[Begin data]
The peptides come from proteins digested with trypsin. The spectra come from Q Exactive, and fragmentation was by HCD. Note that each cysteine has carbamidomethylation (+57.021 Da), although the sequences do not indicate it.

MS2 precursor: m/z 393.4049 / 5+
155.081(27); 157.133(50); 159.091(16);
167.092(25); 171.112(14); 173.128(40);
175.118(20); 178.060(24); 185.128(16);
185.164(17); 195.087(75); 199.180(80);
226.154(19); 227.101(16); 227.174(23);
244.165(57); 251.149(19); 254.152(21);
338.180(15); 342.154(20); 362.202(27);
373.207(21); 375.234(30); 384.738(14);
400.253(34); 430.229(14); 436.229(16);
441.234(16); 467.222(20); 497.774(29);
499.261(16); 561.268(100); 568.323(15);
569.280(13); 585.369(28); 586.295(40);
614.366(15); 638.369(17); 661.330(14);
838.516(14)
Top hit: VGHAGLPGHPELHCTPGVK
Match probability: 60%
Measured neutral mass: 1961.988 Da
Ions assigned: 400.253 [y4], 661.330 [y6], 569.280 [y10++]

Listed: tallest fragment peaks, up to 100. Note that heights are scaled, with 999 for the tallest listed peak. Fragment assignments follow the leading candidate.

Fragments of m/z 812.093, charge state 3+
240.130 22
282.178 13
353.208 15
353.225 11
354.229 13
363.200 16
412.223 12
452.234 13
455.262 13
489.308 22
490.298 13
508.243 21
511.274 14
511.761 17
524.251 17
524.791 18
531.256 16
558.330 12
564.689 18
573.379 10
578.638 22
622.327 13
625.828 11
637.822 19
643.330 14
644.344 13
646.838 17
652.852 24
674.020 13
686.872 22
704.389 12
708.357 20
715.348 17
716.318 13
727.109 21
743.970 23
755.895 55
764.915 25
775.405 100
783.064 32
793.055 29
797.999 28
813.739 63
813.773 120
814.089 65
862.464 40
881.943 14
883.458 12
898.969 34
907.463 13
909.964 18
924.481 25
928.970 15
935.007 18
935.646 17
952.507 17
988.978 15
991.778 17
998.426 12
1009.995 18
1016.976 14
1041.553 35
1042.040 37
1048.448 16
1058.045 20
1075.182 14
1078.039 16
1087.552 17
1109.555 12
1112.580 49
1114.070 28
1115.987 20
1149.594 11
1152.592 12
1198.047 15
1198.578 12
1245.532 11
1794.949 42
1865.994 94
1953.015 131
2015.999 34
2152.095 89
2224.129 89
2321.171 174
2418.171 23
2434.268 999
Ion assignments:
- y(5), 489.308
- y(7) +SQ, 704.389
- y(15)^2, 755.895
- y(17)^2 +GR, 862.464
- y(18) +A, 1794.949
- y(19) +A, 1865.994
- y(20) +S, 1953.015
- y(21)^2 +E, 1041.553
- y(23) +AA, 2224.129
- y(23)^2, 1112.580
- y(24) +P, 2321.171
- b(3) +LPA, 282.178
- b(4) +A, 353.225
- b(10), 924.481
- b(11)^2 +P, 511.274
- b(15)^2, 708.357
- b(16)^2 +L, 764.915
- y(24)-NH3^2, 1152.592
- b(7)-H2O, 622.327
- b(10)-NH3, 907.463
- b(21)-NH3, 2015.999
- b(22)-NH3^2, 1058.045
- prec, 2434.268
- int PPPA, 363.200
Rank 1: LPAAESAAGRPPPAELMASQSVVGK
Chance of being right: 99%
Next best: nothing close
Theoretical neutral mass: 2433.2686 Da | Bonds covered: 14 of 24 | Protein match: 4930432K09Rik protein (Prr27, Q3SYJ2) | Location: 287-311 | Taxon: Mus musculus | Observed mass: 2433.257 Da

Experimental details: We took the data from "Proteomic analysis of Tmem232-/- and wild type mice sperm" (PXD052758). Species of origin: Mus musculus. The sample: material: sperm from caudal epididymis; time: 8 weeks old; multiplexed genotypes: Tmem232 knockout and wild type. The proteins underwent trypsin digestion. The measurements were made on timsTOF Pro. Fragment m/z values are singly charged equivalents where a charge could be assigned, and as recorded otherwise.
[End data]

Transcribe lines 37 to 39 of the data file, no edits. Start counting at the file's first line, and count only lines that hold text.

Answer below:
524.251 17
524.791 18
531.256 16